There was an increase of approximately 34% in the Hmong population in California during the 10 years between 1990 and 2000. However, the growth was uneven and even may have decreased in some years because of welfare-reform efforts, which caused some Hmong to emigrate from California in the mid-1990s, although the impact of this outflow is difficult to evaluate.
Among all API in California in 2000, the percentages of early-stage cancers were 68% for breast cancer, 69% for prostate cancer, and 37–41% for colorectal cancer. These percentages are higher compared with those observed in the Hmong, suggesting that Hmong may not avail themselves of cancer screening programs as much as other populations. There were only 14 men who had prostate cancer diagnosed in the Hmong population during 1988–2000; this may reflect the low risk for this disease, but it also may be a reflection of a low screening prevalence for this disease with prostate-specific antigen testing. Hmong are reluctant to have blood samples taken, and this may preclude their involvement in such screening programs.
In the current analysis, the median age at cancer diagnosis in the Hmong was 54 years, which contrasts with a median age at diagnosis of cancer among the API population in California of 65 years.6 This clearly reflects differences in the age distribution of the two populations and, in particular, the extremely young age structure of the Hmong population. Among the 55 patients with leukemia observed in the Hmong between 1988 and 2000, 54.5% of patients were younger than age 20 years at diagnosis.
Similar to the Hmong, the risk of NPC also is elevated in Vietnamese immigrants to Los Angeles County7 and in southern Chinese populations.8 Several risk factors, including salted fish consumption and infection with Epstein–Barr virus, have been investigated. However, in the Hmong population in California, the consumption of salted fish products is not a common dietary practice.
The risk of primary hepatocellular carcinoma is associated with chronic infection with hepatitis B virus, and it is believed that approximately 80% of the liver cancers worldwide are attributable to prior infection. In California, mandatory vaccination of school children against hepatitis B virus infection has been in effect since the early 1990s; thus, the extremely high rates of liver cancer observed in the Hmong should decrease within a generation. Other risk factors, including the consumption of foods contaminated by aflatoxins and excessive alcohol consumption, need to be investigated in this population.
The elevated rates of cervical cancer in the Hmong also have been observed in other Southeast Asian immigrant populations in California, particularly among the Vietnamese.7 A previous evaluation of cervical cancer in this population was completed9 and identified the excess burden of cervical cancer as well as the need for Papanicolaou smear screening and outreach activities in the population.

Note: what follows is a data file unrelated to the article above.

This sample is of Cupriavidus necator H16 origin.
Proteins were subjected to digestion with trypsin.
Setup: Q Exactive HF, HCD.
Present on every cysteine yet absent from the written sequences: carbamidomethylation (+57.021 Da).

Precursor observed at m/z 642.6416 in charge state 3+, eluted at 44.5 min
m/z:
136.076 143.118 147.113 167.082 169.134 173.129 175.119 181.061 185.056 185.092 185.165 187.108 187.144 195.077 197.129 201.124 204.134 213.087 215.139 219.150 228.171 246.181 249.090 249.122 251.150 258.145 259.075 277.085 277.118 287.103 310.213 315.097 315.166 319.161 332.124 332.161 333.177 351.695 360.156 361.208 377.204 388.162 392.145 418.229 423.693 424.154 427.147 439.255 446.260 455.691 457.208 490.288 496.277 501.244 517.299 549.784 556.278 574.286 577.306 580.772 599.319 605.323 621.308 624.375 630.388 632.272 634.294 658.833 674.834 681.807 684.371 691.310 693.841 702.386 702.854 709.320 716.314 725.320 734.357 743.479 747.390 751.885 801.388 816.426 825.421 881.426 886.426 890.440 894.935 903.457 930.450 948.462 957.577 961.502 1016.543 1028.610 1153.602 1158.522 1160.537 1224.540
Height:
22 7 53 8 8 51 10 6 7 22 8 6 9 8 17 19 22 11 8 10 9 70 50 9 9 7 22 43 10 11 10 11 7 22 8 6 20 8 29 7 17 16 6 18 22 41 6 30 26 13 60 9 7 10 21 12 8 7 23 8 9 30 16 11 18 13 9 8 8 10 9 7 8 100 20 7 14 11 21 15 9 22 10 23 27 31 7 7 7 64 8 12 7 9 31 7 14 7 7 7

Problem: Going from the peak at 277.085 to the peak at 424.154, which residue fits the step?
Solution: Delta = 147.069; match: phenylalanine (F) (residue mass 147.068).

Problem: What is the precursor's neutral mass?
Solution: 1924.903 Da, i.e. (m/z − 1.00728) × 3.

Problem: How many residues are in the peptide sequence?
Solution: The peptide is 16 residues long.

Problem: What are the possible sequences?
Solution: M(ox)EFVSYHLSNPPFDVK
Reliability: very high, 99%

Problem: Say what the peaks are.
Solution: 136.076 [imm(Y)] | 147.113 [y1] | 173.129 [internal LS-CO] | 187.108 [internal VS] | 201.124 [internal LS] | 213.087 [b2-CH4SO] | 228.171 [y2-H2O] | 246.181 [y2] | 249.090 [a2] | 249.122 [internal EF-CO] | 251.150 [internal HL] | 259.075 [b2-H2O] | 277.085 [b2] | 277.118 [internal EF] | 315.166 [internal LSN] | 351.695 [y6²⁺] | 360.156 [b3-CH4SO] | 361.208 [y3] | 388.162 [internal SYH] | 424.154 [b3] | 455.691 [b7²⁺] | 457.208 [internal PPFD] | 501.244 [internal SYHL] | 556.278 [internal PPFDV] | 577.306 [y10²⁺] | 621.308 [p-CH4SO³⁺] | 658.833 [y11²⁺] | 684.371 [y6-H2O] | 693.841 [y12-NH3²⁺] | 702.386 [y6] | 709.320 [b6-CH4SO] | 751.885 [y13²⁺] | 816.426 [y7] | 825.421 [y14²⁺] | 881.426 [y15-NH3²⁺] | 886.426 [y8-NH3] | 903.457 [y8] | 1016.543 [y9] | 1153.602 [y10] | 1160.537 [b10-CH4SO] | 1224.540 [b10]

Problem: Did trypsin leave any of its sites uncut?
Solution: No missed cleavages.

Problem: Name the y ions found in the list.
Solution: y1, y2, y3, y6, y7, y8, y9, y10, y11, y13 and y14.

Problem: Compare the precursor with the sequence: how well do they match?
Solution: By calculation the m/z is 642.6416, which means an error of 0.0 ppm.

Stomach cancer rates are elevated in the Hmong like in other Asian populations and Hispanics in California. In 1999, the age-adjusted incidence rate of stomach cancer was 14.7 per 100,000 in the API population of California and 15.9 per 100,000 in the Hispanic population.10 The subsite distribution of this form of cancer in the Hmong shows proportionately more cancer of the gastric antrum and less cancer of the gastric cardia. Helicobacter pylori infection may predominate as the major risk factor for stomach cancer in the Hmong, although dietary and smoking habits also need to be evaluated.
The low rates of many western-style cancers, including breast, prostate, and colorectal cancers, reflect patterns that were observed previously in other Asian migrant groups to the U.S., particularly the Japanese and the Chinese.11, 12 However, it has been shown that these low rates increase within one generation, and continued surveillance of the Hmong is critical.
Smoking tobacco is not common in the Hmong (prevalence was estimated at approximately 17% in 1 population survey13), and this is reflected in the relatively low lung cancer rates in the population. However, as younger Hmong become more westernized, consumption may increase, and lung cancer rates may increase within a generation.
Limitations of the current study include the small numbers of cancers available for analysis. These relatively small numbers will result in unstable cancer rates, which should be interpreted with some caution. In addition, the accuracy of the Census data upon which the rates were based is of some concern, as is the ethnic misclassification of Hmong. Some Hmong surnames are common to Chinese surnames, such as Yang and Lee, although we have evaluated place of birth and other variables, including names of next of kin, to minimize the number of patients who were misclassified.
The Hmong population constitutes a unique opportunity to monitor changes in cancer risk from a low-risk to a high-risk environment. Changes in lifestyle, including dietary habits, tobacco and alcohol consumption, childbearing and breastfeeding practices, and occupational factors, all contribute to cancer risk, because this population is passing through a period of dramatic change in these factors as it transitions to a more westernized life style.